We do not know the name of the genius who first had the idea of supporting the weight of the nave by means of flying buttresses. His discovery, though, brought with it a new type of equilibrium. The over-heavy galleries (as at Notre-Dame de Paris or Laon) disappeared, replaced by side-aisles that could reach a new height without being constrained or compartmentalised.
The construction of Chartres Cathedral during the last years of the 12th century marks a unique moment in the history of medieval architecture. The technical difficulties of the ribbed vault had been mastered but the builders had not yet acquired so much virtuosity that they could turn their pillars and arches into a dizzying scaffolding for an architecture of empty spaces. The walls at Chartres no longer have compact weight, but still retain a power and robustness uncompromised by too much gracefulness. The principle of the ribbed vault reached here its apogee.
We do not know the name of the genius who first had the idea of supporting the weight of the nave by means of flying buttresses. His discovery, though, brought with it a new type of equilibrium. The over-heavy galleries (as at Notre-Dame de Paris or Laon) disappeared, replaced by side-aisles that could reach a new height without being constrained or compartmentalised. The main pillars could reach ever-higher and the windows above the galleries turned into vast openings. The building became a framework, little more than a system of supports and counterbalances, with nothing heavy or dark; the flying buttresses took the weight of the walls at particular points, at regular intervals, and so became an integral part of the overall structure.
Four cathedrals were built one after the other on the pedestal of Chartres above the valley of the Eure River, before the fifth, which is the one we see today, lifted its high spires above this flat plain littered by mills. The earliest Christian sanctuary here took over the site of a Gallic Temple in the forest of the Carnutes. As the Visigoths, the Vikings, and fires destroyed the churches here, the stage was gradually set, for the masterpiece to emerge.
The Cathedral of Chartres was devoted to the Virgin from an early date. In 876, it was endowed with a precious relic by Charles the Bald, the holy tunic of Mary encased in a cedar wood reliquary which, in the 10th century, was rehoused in gold. Thousands of pilgrims were attracted by this relic, as monks and knights came to venerate the Queen of Heaven. Each of them took away a small medal on which was engraved a skirt representing the holy tunic, which itself was credited with marvellous powers.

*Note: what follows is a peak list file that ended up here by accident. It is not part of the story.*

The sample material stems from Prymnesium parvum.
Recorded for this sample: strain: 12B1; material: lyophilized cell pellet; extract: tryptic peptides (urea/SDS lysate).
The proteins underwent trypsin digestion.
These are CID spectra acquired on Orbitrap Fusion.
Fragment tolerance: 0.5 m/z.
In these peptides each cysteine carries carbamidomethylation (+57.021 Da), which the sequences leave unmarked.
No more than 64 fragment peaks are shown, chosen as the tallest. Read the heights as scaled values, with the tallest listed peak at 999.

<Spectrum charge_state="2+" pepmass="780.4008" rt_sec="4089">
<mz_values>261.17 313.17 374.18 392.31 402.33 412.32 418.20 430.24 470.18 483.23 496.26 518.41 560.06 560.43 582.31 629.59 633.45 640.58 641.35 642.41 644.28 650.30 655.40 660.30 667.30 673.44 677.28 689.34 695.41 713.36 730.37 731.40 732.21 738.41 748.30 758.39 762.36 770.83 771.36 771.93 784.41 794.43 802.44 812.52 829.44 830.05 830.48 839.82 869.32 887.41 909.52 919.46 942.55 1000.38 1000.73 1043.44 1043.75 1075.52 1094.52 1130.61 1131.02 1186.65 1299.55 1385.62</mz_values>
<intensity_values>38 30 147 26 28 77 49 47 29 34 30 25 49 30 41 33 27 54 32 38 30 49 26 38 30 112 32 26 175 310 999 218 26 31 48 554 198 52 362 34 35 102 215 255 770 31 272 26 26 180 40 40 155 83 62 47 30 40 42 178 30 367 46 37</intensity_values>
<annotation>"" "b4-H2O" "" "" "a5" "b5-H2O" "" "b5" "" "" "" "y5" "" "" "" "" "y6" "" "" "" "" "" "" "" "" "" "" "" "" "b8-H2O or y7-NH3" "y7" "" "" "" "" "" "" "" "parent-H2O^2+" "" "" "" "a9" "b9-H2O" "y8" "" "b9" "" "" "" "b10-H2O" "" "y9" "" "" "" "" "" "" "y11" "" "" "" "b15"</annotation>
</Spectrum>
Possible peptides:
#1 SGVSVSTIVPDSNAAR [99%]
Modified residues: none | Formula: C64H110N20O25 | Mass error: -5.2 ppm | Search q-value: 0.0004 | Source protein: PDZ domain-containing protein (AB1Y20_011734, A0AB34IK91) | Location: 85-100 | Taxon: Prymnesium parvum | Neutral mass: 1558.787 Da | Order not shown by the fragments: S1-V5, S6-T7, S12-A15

The 9th century church was too small to receive these crowds, but it is possible to gauge their size from the proportions of the crypt, and Bishop Fulbert decided to build a new church, expanded by means of an ambulatory. The project was continued by his successors, with the raising of the two towers, initially separate from the façade, then joined to the nave when a new façade was erected, containing the "Portail Royal". Then a devastating fire on 10th June 1194 ravaged the Romanesque cathedral and part of the town; only the crypt, the two towers and the portals of the façade were saved from the flames. By a miracle, the reliquary of the holy tunic was carried intact out of the fire.
All Christendom was shocked by the disaster and set about contributing to the reconstruction in whatever way possible. The kings Philip Augustus, Richard the Lion Heart, the regent Blanche of Castille, bishops, clerics, townsmen and corporations all vied with each other to put a roof over the Virgin. So quickly did the funds materialise that only 25 years were needed to complete the new Gothic cathedral we can admire today.
Chartres Cathedral, the North façade of the transept.
Image source: http://upload.wikimedia.org/wikipedia/commons/e/ed/Loire_Eure_Chartres2_tango7174.jpg
Chartres Cathedral by Camille Corot (1840).
Image source: http://upload.wikimedia.org/wikipedia/commons/e/e9/Camile_Corot_Chartres.jpg
Chartres cathedral, the "Portail Royal".
Image source: http://upload.wikimedia.org/wikipedia/commons/b/b4/Chartres%2C_Cath%C3%A9drale_Notre-Dame-F_138.jpg?
Statues at Chartres Cathedral.
Image source: http://upload.wikimedia.org/wikipedia/commons/0/0d/Chartres%2C_Cath%C3%A9drale_Notre-Dame-F_092.jpg?uselang=fr